3 Nut-free Lunchbox Ideas for Kids

If your school or daycare is a nut-free zone, it can be a challenge to give kids simple and nutritious snacks. I’m convinced now, however, that nuts are one of the most nutritious foods on earth. So what do you do? As a parent, you need to omit nuts from your kid’s lunchbox, yet you want to make sure you’re still giving them something healthy. What are some healthy nut-free lunchbox ideas for kids?

The trick here is to find foods that offer a similar nutrient profile to nuts. Foods that are high in fibre, healthy fats, complex carbs and protein. Essentially, foods that are macronutrient balanced. Bonus points for including foods that have important minerals like zinc, calcium and magnesium. Double bonus points if you can make foods and snacks that are delicious. Because, well, we’re feeding kids here. It doesn’t matter how healthy a lunchbox food is, it needs to be something they want to eat. So here are a few ideas to keep kids happy, and healthy - without the nuts.

Mother giving nut free lunchbox snacks to children

Nut-free Lunchbox Ideas for Kids

These recipes are loaded with all the things growing kids need. Feel free to customise them as you like. Each recipe is delicious and very versatile. And of course, they’re completely nut-free. 

Chocolate Bombs

These little bliss balls are perfect for the lunchbox and will soon become a firm favourite for the whole family. Get the kids involved to make it ahead for the upcoming week. For some extra chocolatey goodness, swap carob for cacao powder. Or experiment with tahini instead of sunflower seeds for some variation in flavour and nutrients.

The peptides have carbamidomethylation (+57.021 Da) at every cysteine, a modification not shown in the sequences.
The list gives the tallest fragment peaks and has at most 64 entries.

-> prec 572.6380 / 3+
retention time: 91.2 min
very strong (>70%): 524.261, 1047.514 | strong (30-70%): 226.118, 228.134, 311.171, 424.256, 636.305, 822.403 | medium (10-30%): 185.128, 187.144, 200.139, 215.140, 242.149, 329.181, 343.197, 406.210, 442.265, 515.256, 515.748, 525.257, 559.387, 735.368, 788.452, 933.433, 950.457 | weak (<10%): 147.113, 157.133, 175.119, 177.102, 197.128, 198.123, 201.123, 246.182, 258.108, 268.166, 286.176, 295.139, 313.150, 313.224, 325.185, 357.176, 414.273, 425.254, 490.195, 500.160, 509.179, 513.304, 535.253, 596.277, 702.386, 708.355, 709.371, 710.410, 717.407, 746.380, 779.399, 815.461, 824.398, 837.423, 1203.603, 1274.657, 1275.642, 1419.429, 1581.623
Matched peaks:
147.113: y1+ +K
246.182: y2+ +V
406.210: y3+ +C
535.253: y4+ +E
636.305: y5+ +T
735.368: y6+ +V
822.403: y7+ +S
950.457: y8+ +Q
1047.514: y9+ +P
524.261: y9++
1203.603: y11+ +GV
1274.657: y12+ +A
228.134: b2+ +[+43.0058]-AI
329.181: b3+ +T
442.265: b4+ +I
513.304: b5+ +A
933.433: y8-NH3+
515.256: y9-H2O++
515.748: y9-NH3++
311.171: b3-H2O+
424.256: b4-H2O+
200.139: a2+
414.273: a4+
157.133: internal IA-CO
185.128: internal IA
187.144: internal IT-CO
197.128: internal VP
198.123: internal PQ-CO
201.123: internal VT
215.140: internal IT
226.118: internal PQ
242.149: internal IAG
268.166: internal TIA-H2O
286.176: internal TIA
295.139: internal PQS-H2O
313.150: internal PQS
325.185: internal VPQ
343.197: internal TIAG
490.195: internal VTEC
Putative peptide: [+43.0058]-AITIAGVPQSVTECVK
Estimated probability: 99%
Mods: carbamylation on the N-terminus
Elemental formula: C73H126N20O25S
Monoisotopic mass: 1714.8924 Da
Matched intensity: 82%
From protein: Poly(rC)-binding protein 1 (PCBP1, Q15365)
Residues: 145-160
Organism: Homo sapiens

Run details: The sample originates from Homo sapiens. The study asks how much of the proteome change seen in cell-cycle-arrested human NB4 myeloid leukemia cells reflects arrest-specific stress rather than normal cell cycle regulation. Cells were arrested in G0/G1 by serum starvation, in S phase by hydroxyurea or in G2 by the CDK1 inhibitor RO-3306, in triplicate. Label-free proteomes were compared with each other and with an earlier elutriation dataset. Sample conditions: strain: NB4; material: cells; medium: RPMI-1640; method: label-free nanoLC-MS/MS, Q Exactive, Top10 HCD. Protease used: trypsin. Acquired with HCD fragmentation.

Nut free lunchbox chocolate bliss bombsIngredients


  1. Place all ingredients in a food processor and pulse until just combined.
  2. Roll the mixture into golf-ball-sized bites and press together. (Wet hands if needed in between rolls)
  3. Place chocolate bombs into a container and refrigerate until firm or freeze for 1 month.

Carrot & Corn Fritters

For a savoury snack that’s ideal for school, kindy or anytime, get into the kitchen and make these moreish fritters. They take a bit more time to make, but can be done big-batch style and really satisfy hungry tummies. Optional to add mint or swap for coriander, parsley or omit entirely if you want. This recipe makes the most of quinoa and sesame seeds which are both very underrated ingredients. Quinoa is loaded with protein and sesame seeds are great sources of calcium and zinc.

Carrot and corn fritters


  • 3 medium carrots, peeled and diced
  • 1 corn cob
  • 1 small bunch of mint or other leafy herbs
  • 2 eggs
  • 3 tbsp. Coconut flour
  • ⅓ cup quinoa flakes
  • ⅓ cup sesame seeds


  1. Steam the diced carrot until tender and set aside.
  2. While the carrots are cooking, cut the kernels from the corn cob.
  3. Place the herb leaves, cooked carrot and corn into a food processor and pulse until just combined. 
  4. Place the mixture in a large bowl and mix in the coconut flour.
  5. On a separate plate, combine the quinoa flakes and sesame seeds. Mould the carrot mixture into fritters and coat them in the quinoa-sesame crumb.